Environmental protection laws, such as the Clean Air Act and the Safe Drinking Water Act, are in essence health laws designed to protect human health. A legacy of pollution on the Gulf Coast is irrefutable. Progress in environmental protection has been achieved over the years, including the protection of endangered species such as the brown pelican, the hawksbill turtle, and the blue whale. These success stories are good indicators for the health of the environment and for people. There is still much to be done, however, not only to protect other species but also to protect people.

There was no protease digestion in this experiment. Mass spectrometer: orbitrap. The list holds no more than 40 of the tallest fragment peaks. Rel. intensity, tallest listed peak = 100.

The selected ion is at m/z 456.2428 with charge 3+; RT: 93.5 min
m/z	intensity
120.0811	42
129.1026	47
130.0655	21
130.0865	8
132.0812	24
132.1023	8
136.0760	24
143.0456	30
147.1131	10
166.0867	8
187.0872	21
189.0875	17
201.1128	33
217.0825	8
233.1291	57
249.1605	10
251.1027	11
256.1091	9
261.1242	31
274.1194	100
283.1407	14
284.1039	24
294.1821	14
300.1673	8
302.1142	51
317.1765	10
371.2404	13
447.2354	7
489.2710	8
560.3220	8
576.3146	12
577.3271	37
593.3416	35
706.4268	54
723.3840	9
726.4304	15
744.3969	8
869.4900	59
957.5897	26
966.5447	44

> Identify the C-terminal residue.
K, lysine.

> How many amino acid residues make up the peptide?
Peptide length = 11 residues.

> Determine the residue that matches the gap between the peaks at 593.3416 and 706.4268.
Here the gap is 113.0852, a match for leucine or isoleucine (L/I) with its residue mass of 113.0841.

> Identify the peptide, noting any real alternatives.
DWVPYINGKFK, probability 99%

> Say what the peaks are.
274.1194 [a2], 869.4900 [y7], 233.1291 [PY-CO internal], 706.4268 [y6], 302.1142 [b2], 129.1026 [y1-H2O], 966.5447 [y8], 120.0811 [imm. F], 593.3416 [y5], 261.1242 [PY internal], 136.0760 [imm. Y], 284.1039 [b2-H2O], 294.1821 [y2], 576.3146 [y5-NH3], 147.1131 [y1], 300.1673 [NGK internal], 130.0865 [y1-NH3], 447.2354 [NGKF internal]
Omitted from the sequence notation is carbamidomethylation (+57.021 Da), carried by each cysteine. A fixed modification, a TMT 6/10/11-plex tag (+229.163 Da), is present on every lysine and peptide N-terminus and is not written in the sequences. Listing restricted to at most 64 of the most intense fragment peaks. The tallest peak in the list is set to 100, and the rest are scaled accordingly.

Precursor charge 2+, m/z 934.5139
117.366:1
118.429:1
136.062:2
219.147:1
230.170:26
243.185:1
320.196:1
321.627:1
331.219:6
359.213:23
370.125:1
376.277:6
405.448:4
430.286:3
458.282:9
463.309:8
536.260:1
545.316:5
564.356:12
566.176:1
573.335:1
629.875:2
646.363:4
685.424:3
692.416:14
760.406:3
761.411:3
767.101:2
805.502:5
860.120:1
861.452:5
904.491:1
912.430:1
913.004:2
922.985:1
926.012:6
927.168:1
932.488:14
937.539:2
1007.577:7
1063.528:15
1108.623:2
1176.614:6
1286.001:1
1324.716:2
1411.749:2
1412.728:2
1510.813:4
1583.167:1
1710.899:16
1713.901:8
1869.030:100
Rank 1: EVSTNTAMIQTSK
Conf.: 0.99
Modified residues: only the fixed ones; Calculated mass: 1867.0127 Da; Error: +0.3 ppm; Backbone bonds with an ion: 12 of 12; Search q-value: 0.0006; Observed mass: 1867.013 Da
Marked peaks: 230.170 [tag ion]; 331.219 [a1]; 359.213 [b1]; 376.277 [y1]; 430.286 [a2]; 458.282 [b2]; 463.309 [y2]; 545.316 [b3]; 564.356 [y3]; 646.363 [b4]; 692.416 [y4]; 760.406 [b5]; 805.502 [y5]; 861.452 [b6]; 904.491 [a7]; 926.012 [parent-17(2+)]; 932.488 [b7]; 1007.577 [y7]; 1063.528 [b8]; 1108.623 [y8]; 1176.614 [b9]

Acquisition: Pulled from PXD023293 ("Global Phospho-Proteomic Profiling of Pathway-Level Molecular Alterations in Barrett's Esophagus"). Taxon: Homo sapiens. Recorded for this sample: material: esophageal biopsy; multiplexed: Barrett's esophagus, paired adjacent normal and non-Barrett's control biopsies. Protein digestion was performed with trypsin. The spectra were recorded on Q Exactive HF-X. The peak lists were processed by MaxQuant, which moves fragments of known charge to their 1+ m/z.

The public has high expectations for actions to protect health, and the response of public health officials needs to have a strong scientific base to meet these expectations. It is not enough to spend a lot of time, energy, and resources. These investments need to be guided by evidence.